Vintage Natural Beauty- Foot Care

The Victorians thought that a lovely-looking foot was a very desirable thing to have- in an era that largely concealed the shape of women’s lower bodies in public, “There is a delightful promise in a fine foot and ankle that the rest of the limb is shaped with the same grace”. The ankle-flasher in this case was the Victorian dancer Lola Montez, who was certainly a fan of fabulous feet: “It will be difficult to over-estimate the importance of a well-proportioned foot and ankle as a part of female beauty”. The problem was that feet- then as now- refuse to play ball in the beauty department.

Stinky feet were not conducive to romance, and the writer of Personal Beauty: How to Cultivate and Preserve It (1870) observed that “It is impossible, with any comfort, to sleep in the same room with a person so afflicted, and not a few married women have traced their domestic unhappiness to this cause”. Victorian beauty manual The Toilette of Health and Beauty (1833) advised bathing the feet in water to which vinegar had been added. Historian Ruth Goodman in her book How to Be a Victorian has described vinegar being used in the Victorian era as a deodorant- here, it is used to deodorize feet. It’s certainly worth having a go at bathing feet in dilute apple cider vinegar if you are looking for a natural solution to keep feet smelling fresh. In my experience, the smell of apple cider vinegar soon disperses- it doesn’t leave you smelling like a chip shop all day!

Victorians felt that rubbing the feet was good for the health of both the feet and the whole body- the writer of The Toilette of Health and Beauty observed that “friction on the soles of the feet is very advantageous”. Dry body brushing is very fashionable these days, and you’d be forgiven for thinking that this is quite a new practice. Yet dry body brushing, or “dry friction”, was something that the Victorians did. The writer of Toilet and Cosmetic Arts in Ancient and Modern Times (1866) felt that frequent use of the “flesh-brush” was “not only capable of cleansing the skin, but advantageous, from exciting the cutaneous circulation, and invigorating the whole system, as well as the skin”. This all sounds very similar to the advantages that are claimed for dry body brushing today.  The description of the “flesh-brush” as a brush with “bristles set on a leather back” would also seem to suggest an appearance very similar to a modern body brush. The inventor Charles Babbage was told by a (somewhat over-enthusiastic) friend that use of the “flesh-brush” was “how to live for ever”! If you want to have a go at dry body brushing yourself, my mum has written a brilliant blog post on the subject: Love Wellness- Dry Body Brushing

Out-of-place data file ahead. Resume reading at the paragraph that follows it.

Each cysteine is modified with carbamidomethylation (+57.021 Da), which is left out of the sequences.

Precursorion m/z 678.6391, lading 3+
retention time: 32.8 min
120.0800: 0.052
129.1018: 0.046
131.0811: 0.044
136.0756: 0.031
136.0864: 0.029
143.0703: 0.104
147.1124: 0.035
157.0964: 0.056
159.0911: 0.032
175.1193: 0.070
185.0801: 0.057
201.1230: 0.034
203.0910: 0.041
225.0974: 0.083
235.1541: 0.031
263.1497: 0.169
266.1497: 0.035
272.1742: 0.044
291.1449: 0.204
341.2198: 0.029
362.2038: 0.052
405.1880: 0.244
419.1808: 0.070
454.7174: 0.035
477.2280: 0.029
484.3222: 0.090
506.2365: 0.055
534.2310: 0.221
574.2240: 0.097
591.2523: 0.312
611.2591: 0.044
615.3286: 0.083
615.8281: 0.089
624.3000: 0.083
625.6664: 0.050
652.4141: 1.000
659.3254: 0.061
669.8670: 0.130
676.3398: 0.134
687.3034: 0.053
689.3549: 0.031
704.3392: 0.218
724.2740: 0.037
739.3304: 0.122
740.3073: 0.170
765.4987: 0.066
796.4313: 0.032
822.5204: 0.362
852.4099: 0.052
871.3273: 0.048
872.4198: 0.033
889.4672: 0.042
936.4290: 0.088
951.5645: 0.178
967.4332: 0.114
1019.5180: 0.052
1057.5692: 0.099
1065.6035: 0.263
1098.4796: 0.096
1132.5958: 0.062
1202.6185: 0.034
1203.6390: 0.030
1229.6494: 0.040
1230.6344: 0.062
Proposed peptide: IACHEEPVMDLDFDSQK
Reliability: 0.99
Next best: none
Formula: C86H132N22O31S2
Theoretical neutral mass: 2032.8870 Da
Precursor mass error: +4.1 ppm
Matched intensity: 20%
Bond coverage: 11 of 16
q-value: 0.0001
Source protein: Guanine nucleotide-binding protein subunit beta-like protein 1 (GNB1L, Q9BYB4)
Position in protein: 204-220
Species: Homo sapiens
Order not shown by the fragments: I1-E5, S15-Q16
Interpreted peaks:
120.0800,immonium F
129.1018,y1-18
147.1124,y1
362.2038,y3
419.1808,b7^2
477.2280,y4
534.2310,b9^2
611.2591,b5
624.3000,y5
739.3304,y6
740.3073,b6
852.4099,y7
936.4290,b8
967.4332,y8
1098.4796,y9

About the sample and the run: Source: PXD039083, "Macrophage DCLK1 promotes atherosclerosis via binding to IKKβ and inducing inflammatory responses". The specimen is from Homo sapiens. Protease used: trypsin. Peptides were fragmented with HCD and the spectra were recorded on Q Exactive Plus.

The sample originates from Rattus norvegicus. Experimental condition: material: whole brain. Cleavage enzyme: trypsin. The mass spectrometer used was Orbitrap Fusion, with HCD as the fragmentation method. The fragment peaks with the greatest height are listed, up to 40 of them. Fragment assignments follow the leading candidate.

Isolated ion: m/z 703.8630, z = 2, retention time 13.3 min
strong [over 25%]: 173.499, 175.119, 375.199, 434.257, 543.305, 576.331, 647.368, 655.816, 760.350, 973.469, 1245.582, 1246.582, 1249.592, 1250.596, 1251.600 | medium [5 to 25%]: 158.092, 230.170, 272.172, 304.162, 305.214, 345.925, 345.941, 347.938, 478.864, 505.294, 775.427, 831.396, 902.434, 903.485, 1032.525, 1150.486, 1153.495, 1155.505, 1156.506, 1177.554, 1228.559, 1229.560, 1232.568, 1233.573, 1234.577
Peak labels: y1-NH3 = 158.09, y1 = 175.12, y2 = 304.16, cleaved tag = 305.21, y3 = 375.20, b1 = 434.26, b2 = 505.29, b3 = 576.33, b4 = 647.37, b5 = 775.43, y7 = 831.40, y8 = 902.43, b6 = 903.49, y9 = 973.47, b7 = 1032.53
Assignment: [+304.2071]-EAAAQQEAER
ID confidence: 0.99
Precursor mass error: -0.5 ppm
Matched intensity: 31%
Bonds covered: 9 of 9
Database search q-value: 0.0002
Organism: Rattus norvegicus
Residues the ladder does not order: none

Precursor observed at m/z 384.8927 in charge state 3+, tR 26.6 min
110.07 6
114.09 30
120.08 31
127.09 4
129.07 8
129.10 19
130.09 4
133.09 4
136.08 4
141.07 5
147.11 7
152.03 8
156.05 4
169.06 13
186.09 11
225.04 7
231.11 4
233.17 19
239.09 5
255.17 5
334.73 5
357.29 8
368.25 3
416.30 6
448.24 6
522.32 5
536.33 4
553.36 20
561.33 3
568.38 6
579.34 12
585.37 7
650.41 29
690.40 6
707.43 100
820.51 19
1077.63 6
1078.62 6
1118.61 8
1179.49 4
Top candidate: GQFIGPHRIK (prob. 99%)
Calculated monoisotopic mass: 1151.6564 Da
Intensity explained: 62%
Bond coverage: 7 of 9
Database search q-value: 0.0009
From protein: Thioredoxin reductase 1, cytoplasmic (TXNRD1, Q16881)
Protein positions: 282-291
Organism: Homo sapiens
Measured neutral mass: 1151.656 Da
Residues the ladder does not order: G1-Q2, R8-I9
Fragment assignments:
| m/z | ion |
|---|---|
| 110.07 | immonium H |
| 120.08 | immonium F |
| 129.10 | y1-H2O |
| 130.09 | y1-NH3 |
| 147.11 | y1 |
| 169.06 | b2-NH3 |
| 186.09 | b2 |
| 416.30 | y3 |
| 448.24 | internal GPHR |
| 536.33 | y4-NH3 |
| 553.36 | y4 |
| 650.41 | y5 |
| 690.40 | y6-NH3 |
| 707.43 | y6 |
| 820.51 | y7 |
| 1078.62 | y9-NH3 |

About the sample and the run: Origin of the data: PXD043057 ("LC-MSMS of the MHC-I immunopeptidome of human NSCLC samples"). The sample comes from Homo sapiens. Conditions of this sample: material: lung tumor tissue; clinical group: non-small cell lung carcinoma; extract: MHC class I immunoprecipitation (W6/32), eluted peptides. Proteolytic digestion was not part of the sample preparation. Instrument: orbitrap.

Much of the advice on foot care offered by Victorian writers, however, just consisted of a healthy dose of common sense. Lola Montez felt that the swollen ankles suffered by genteel Victorian ladies stemmed from “a want of exercise and sitting indolently in over-heated rooms”. The Toilette of Health and Beauty, meanwhile, advised a daily change of hosiery and well-fitting shoes. The author observed wryly that “Many volumes have been written on the art of shoeing that noble animal, the horse: it is considered as a fundamental rule in farriery, that the shoe must be neither smaller nor larger than the hoof, and yet people can submit to squeeze their feet into a narrower compass than is intended by nature”. So clean socks, moderate exercise, and no silly shoes- good sound advice, I’d say!

Love, Becky x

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